Today’s Scandinavians are about 65%-80% “Scandinavian” as far as DNA goes, with the rest of the DNA being primarily Finnish, Western European, British, Eastern European, and Irish (all are > 1%).
DNA studies have also shown that around 40% of modern Swedish men have their roots in bronze age migrations from the Russian steppes, 40% from bronze age migrations via northern Germany, and 20% from before the bronze age migrations.
Still, genealogists from Stockholm university believe modern Swedes are most closely related to the hunter-gatherers from the so-called Pitted Ware culture when it comes to physical appearance. DNA analysis from specimens from this period has shown people with dark hair, a mix of light and dark skin, and most likely blue eyes—which sounds like a lot of modern-day Scandinavians I know.
So what do the rest of the Nordics look like?
In the rest of the Nordics (namely Iceland, Finland, and the Faroe Islands) the people tend to look very similar to the Scandinavians, with especially Finland having a very large majority of their population being light-haired (blonde, light-brown, red) and light-eyed (blue, green, grey) according to Peter Frost.
Nordic and Scandinavian Physical Traits Today
All of our knowledge about pre-Viking Scandinavians comes from DNA analysis and theories, but for an idea of how modern-day Swedes, Danes, and Norwegians look like we can turn to some cold hard data and settle some standard questions right off the bat.
Are Scandinavian People tall?
The average height of both males and females is high in Scandinavian countries when you look on a global scale, with the Nordic countries all ranking among the tallest 20 countries, and all with a male average height over 180 cm (5 ft 10⅞ in).
According to a 2020 study published in The Lancet, Danes are the 4th tallest people in the world, followed by the Icelandic in 6th, the Swedes in 12th, Norwegians in 13th, and finally the Finns as 17th tallest people in the world.
Let’s take a more detailed look at how the Nordic people—both male and female—stack up against each other and the world when it comes to height:
|Country||Female avg. height||Male avg. height||Global rank|
|Denmark||169 cm / 5 ft 6 in||182 cm / 5 ft 11½ in||4th|
|Iceland||168 cm / 5 ft 6⅛ in||181 cm / 5 ft 11¼ in||6th|
|Sweden||167 cm / 5 ft 5¾ in||180 cm / 5 ft 10⅞ in||12th|
|Norway||166 cm / 5 ft 5⅜ in||180 cm / 5 ft 10⅞ in||13th|
|Finland||166 cm / 5 ft 5⅜ in||180 cm / 5 ft 10⅞in||17th|
The Danish are the tallest people in the Nordics, with the average male Dane reaching 182 cm / 5’12”, followed by the Icelandic men at 181 cm, and finally the Swedes, Norwegians, and Finns at 180 cm.
To sum it up, the average Swedes, Norwegians, Danes, Finns, and Icelanders are all very tall compared to the rest of the world.
Let’s also look at how Nordic people as a whole compare to people from other regions of the world in height:
|Rank||Region||Female weighted avg. height||Male weighted avg. height|
|1st||Baltics||167.54 cm / 5 ft 5¾ in||180.44 cm / 5 ft 10⅞ in|
|2nd||Nordics||167.03 cm / 5 ft 5¾ in||180.44 cm / 5 ft 10⅞ in|
|3rd||Central Europe||165.72 cm / 5 ft 4⅞ in||179.70 cm / 5 ft 10½ in|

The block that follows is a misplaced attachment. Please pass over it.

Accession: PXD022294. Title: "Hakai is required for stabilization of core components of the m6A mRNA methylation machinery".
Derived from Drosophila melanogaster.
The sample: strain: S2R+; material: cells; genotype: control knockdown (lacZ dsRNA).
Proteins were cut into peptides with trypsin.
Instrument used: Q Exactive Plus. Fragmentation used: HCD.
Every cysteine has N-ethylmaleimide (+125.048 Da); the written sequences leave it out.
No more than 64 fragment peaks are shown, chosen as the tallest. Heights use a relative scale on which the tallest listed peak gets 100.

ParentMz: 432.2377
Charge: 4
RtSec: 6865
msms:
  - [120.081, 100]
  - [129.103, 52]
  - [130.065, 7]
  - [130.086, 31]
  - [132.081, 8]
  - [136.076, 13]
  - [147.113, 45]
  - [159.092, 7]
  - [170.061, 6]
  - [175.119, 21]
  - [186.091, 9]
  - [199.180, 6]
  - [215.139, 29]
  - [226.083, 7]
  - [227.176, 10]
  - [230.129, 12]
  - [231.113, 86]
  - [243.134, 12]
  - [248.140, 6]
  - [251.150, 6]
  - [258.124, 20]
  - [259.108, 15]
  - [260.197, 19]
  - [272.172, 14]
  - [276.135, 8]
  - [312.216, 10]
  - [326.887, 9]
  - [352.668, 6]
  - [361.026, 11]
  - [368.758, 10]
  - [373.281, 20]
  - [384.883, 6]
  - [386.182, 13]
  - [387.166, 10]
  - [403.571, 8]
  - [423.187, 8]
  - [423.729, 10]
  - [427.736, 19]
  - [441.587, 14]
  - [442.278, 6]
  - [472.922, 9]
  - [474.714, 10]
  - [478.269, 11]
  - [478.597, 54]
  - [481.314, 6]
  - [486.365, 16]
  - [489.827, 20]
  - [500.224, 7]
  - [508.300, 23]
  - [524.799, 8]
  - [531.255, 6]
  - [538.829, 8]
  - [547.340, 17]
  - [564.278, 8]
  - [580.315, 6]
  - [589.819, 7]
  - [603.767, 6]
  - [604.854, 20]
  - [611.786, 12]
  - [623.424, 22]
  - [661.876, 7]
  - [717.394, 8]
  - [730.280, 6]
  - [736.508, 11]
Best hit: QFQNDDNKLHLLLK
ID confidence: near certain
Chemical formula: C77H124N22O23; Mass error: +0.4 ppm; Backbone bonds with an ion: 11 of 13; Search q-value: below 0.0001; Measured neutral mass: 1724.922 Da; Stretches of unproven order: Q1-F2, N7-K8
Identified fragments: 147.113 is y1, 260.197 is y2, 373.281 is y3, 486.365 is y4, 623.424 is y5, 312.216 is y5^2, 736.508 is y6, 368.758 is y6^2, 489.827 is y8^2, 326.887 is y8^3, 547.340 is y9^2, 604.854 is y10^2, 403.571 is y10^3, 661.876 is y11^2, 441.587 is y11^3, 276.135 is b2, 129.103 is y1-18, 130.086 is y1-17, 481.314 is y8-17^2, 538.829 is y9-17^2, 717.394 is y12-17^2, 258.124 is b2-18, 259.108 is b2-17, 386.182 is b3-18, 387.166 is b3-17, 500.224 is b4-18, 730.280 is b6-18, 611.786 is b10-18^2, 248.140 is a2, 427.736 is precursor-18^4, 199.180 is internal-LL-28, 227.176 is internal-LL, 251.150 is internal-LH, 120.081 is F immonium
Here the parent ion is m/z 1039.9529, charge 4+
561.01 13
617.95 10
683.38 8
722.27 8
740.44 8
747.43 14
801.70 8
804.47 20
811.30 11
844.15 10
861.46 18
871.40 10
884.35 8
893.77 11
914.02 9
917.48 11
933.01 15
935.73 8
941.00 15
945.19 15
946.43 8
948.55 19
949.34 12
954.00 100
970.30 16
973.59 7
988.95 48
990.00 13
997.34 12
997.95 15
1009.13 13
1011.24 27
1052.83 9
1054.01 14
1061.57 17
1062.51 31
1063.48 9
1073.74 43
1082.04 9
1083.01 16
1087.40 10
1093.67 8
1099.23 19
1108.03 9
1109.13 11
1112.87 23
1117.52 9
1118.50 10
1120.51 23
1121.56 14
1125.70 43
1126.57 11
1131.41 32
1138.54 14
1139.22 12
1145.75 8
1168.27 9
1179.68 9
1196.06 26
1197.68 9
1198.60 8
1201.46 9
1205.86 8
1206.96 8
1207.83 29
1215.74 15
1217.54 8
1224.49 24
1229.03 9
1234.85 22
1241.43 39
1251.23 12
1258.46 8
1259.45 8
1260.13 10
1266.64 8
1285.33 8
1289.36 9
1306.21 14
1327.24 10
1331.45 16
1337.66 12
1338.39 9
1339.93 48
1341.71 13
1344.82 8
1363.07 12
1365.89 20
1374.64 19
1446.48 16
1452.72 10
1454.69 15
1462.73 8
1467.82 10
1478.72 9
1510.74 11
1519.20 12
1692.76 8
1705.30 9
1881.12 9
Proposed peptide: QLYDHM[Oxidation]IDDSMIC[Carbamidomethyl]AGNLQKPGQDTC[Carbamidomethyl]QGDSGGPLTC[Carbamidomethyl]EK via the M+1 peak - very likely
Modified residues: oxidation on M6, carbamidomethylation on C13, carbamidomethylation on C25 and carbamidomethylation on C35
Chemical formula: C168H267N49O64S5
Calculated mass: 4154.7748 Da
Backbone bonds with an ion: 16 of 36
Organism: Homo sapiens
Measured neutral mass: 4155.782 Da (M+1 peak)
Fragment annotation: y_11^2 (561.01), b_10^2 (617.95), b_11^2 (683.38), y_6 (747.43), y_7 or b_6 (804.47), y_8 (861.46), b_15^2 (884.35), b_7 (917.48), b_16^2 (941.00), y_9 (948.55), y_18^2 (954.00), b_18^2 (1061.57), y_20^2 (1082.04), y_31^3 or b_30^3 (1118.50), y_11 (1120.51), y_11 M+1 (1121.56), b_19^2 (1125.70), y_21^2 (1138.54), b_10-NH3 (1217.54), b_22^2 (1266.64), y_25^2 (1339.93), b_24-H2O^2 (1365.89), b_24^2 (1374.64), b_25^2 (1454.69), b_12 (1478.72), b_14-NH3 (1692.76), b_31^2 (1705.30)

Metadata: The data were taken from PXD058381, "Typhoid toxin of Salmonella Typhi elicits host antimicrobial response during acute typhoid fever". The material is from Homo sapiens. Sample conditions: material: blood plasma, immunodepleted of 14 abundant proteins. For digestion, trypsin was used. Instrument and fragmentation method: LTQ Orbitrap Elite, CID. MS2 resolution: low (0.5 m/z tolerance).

|4th||Benelux + France||165.10 cm / 5 ft 4⅞ in||179.21 cm / 5 ft 10½ in|
|5th||British Isles||164.00 cm / 5 ft 4½ in||178.07 cm / 5 ft 10⅛ in|
|6th||Southeastern Europe||164.88 cm / 5 ft 4½ in||177.57 cm / 5 ft 9¾ in|
|7th||US + Canada||163.21 cm / 5 ft 4¼ in||177.10 cm / 5 ft 9¾ in|
|8th||Southern Europe||162.88 cm / 5 ft 3¾ in||176.58 cm / 5 ft 9¼ in|
|9th||Southwestern Europe||162.64 cm / 5 ft 3¾ in||176.57 cm / 5 ft 9¼ in|
After adding up the individual country data and calculating a weighted average for each region (i.e. an average adjusted for the population of each country within the region), we can see that the Nordic and Baltic men are the tallest in the world, but as the Baltic ladies are slightly taller (0.5 cm / 0.2 in) than their Nordic sisters, the Baltics narrowly takes the prize as tallest region in the World in front of the Nordics.
It should also be added that the countries around the Dinaric Alps in Western Balkans would place in the top if S.E. Europe had been split up into smaller sub-regions, as these countries are among the tallest in the world.
How are Scandinavians (Swedes, Danes, Norwegians) so tall?
Scandinavians and other Europeans are tall on average primarily due to a vastly improved diet from the mid-1800s and onwards according to Lars Werdelin, a professor in paleozoology at the Swedish Museum of Natural History.
It should be noted that human length, in general, is determined by a mixture of nature (genes) and nurture (diet), and there are also regions of the world that are believed to have a taller or shorter average height due to primarily genetic reasons—such as the short Pygmee people of central Africa, and the tall Dinka people of South Sudan.
Are Scandinavians and Nordics especially strong?
The average Scandinavian isn’t necessarily stronger than any other given person in the world, but there has been a very high amount of “World’s Strongest Man” contestants and winners from the Nordic and Scandinavian countries, with Nordic men landing in the top 3 a whopping 30 out of the 44 years the competition has taken place (that’s a 68% chance of at least one Nordic in the top 3).